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Morning Headlines: Winter storm brings hundreds of closings, canceled flights; Ohio leads the nation in COVID deaths per capita

Man,With,Snow,Shovel,Cleans,Sidewalks,In,Winter.,Winter,Time.
ANNA KUZMINA
/
SHUTTERSTOCK.COM
State officials are urging residents to stay home as the entire region is under a winter storm warning through Friday morning. Snow throughout the day will be heavy at times. Cleveland Hopkins says nearly 100 flights today have been canceled.

Here are your morning headlines for Thursday, February 3:

  • Winter storm brings hundreds of closings, flight delays
  • Ohio leads the nation in COVID deaths per capita
  • 13 to vie for US Senate seat in Ohio, 6 for governor
  • Lawsuit: Wrong sperm used during fertilization procedure
  • Former House speaker asks judge to drop conspiracy charge
  • Judge again blocks Ohio law regulating aborted fetal remains

Winter storm brings hundreds of closings, canceled flights
(WKSU) -- State officials are urging residents to stay home as the entire region is under a winter storm warning through Friday morning. Snow throughout the day will be heavy at times. Many Northeast Ohio cities have issued parking bans and there are hundreds of school closings, including Akron, Cleveland, Kent State, and University of Akron campuses. Cleveland Hopkins says nearly 100 flights today have been canceled. You can track the latest weather alerts and school closings here.

Ohio leads the nation in COVID deaths per capita
(WKSU) -- While Ohio is seeing a drop in COVID-19 cases and hospitalizations, some numbers remain troubling. New York Times data show Ohio leads the nation in COVID deaths per capita, with 155 Ohioans dying each day of COVID on average. That’s a 28% increase over the past two weeks. And, Ohio’s vaccination rate ranks 17th worst in the nation at 57%, behind Michigan and Pennsylvania. The national COVID vaccination rate is 64%.

13 to vie for US Senate seat in Ohio, 6 for governor
(AP) — The crowded race for Ohio’s open U.S. Senate seat topped out at 13 major-party candidates on Wednesday, as the state closed the books on candidate entries for 2022. Republican Gov. Mike DeWine also drew three primary challengers, and Republican Secretary of State Frank LaRose drew two. Three statewide officeholders — Attorney General Dave Yost, Treasurer Robert Sprague, and Auditor Keith Faber, all Republicans — face no same-party competition in May. The same is the case for two Ohio Supreme Court justices. Democrats are running unopposed in all races except governor and U.S. Senate.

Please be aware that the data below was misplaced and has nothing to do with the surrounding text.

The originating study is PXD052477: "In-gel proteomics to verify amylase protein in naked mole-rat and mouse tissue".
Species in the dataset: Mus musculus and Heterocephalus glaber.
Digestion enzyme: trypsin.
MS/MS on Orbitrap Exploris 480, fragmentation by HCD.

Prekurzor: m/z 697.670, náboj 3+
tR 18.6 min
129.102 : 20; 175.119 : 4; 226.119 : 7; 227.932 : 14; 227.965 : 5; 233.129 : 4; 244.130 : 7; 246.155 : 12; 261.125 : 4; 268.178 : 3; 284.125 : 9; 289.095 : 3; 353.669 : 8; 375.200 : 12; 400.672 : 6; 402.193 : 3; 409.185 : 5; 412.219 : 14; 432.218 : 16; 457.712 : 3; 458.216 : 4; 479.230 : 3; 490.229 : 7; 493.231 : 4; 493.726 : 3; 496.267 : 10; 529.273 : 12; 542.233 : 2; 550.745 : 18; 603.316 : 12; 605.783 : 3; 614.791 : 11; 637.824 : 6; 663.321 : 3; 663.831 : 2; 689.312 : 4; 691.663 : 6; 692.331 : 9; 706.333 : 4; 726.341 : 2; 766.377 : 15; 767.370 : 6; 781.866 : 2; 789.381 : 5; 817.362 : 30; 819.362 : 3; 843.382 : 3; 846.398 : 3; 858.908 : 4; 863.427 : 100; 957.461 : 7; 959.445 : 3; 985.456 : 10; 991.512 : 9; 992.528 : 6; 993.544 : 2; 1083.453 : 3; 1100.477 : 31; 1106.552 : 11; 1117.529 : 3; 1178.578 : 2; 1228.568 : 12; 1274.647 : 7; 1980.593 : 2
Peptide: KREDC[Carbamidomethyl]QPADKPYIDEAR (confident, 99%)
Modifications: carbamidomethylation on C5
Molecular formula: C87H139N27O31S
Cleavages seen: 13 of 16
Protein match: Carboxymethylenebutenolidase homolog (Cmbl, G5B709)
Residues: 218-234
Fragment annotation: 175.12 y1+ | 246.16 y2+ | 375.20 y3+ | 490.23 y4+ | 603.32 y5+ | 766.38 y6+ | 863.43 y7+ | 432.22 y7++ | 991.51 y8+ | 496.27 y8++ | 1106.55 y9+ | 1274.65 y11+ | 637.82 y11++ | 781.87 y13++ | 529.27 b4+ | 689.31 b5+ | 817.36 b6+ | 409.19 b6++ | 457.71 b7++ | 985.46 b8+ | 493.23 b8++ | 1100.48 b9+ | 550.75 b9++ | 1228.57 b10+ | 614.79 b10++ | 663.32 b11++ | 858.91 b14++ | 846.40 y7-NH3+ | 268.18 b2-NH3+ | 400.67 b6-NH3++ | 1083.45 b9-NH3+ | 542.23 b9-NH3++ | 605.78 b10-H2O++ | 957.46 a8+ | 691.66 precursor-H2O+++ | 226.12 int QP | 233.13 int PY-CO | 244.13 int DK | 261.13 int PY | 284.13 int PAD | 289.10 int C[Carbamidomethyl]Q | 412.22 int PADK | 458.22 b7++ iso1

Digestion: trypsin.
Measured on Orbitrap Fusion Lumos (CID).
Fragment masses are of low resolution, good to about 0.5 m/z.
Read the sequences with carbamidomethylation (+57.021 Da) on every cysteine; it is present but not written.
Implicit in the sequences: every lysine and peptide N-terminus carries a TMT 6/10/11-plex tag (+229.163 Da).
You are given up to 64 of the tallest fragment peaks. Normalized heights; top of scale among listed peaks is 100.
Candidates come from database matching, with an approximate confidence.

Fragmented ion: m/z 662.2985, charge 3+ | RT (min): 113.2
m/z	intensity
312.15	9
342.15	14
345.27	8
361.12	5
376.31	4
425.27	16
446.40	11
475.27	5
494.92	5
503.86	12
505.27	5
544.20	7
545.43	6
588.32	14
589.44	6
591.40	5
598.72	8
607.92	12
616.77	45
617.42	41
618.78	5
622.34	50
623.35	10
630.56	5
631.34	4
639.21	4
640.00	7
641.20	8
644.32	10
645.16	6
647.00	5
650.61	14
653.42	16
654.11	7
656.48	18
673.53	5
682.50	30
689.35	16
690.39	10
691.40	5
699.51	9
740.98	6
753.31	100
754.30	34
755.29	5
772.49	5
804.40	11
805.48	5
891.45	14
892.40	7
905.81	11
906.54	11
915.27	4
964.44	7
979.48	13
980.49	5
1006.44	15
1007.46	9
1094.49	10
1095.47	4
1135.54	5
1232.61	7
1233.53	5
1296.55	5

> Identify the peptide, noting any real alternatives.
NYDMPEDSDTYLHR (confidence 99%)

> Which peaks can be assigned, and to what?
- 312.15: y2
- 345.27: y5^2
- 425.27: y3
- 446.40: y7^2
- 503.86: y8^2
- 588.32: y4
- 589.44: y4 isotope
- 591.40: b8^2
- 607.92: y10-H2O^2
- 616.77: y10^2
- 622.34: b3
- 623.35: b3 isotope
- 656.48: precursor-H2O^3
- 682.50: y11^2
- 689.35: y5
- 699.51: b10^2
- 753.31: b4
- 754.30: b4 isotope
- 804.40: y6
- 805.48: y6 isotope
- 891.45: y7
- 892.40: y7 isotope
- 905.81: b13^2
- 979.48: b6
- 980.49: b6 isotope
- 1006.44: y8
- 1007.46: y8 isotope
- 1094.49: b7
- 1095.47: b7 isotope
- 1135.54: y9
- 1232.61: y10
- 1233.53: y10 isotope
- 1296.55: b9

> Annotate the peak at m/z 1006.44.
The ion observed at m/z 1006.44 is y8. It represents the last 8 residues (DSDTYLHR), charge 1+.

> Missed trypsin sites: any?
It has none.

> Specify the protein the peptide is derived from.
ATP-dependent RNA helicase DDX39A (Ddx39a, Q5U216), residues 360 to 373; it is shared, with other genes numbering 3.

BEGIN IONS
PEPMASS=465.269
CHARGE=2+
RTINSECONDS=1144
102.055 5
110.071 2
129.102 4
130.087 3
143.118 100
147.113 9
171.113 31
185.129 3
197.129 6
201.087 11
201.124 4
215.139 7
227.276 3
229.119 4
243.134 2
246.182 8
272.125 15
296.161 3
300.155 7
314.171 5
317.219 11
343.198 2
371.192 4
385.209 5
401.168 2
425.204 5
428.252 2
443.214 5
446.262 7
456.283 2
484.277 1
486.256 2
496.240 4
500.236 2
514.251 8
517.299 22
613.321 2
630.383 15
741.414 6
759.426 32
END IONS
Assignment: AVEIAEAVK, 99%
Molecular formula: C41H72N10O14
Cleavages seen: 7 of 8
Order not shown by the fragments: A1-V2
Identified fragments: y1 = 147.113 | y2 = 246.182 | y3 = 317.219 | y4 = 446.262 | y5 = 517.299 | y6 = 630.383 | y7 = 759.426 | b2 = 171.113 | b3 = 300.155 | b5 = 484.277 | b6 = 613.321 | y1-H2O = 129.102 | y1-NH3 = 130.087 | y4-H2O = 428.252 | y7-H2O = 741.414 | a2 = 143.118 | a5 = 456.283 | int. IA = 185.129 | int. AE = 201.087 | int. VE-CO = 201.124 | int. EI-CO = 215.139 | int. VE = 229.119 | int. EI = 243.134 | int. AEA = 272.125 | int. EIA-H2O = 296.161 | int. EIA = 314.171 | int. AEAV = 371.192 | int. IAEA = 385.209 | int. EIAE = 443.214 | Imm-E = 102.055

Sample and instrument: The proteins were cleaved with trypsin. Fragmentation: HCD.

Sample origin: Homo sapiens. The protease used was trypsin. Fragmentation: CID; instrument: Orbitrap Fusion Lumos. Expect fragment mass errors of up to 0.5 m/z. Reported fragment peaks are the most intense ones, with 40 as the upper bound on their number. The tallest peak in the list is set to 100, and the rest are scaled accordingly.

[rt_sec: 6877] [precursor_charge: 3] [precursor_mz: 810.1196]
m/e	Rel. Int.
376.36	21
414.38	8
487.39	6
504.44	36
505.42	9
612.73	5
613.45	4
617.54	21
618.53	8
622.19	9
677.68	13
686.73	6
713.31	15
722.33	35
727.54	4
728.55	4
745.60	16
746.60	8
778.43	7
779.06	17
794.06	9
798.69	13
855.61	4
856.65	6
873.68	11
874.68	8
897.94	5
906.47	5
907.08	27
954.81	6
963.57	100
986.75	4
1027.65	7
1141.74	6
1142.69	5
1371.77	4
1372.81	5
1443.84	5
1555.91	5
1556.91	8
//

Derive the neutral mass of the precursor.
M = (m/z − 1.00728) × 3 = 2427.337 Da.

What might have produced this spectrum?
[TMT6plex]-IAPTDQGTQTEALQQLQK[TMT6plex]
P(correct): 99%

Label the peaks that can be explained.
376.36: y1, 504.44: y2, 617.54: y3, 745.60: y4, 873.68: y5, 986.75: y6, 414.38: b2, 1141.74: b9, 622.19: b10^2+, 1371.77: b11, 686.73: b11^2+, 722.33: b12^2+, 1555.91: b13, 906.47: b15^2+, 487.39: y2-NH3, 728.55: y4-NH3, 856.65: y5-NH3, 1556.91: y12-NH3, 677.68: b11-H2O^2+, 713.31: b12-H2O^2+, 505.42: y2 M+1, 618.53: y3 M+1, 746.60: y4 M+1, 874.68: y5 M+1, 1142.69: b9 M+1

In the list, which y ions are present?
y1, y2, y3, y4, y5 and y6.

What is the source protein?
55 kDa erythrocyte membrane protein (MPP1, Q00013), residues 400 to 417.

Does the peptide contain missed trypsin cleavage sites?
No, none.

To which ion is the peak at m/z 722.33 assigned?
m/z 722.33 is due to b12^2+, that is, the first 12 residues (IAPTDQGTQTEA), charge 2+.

Lawsuit: Wrong sperm used during fertilization procedure
(AP) — A Cuyahoga Falls family is suing Summa Health System and one of its physicians, saying the wrong sperm was used during a fertilization procedure in 1991. The lawsuit says Jessica Harvey Galloway learned from a DNA ancestry test in 2020 that the man who helped raise her wasn't her biological father. Galloway, her mother Jeanine Harvey, and Mike Harvey are suing Dr. Nicholas Spirtos, the physician who performed the procedure and Summa. Galloway with the help of her attorneys' law firm were able to identify and then confirm through sleuthing and DNA testing her biological father's identity.

Former House speaker asks judge to drop conspiracy charge
(AP) — The former Republican legislative leader accused of helping orchestrate a $60 million bribery scheme has asked a judge to dismiss a conspiracy charge against him. Larry Householder was charged 18 months ago with plotting to oversee the funneling of energy company money into a legislative effort to bail out two nuclear power plants. He has pleaded not guilty. Late Tuesday his attorneys filed court motions asking that the indictment be dismissed. They argue prosecutors haven't provided the essential facts needed for criminal charges. The U.S. Attorney's Office says it will oppose the request to drop charges through its own court filings.

Judge again blocks Ohio law regulating aborted fetal remains
(AP) — A judge has again blocked an Ohio law that would require fetal remains from surgical abortions to be cremated or buried. The decision Wednesday marked the second time in a year that a Hamilton County judge has prevented the law from taking effect in a case brought by a group of clinics and the ACLU of Ohio. Parties argued the law imposes a funeral ritual on every patient, regardless of religious or spiritual belief, removing their autonomy. The judge found it violates patients’ rights to due process and equal protection, keeping it on hold until their case is heard.

Amanda Rabinowitz has been a reporter, host and producer at WKSU since 2007. After serving as WKSU's Morning Edition host for a dozen years, she moved to afternoons in March of 2022 to become the local host of All Things Considered. In addition to providing local news and weather, she interviews Terry Pluto of Cleveland.com for a weekly commentary about Northeast Ohio's sports scene called The View From Pluto. She also hosts and produces Shuffle, a podcast focusing on Northeast Ohio’s music scene.
Jon joined the station in September 2012 as a producer. He loves all the things he gets to do at the station; from assisting the news department with stories to meeting the interesting guests on Elevations, every day is a new adventure.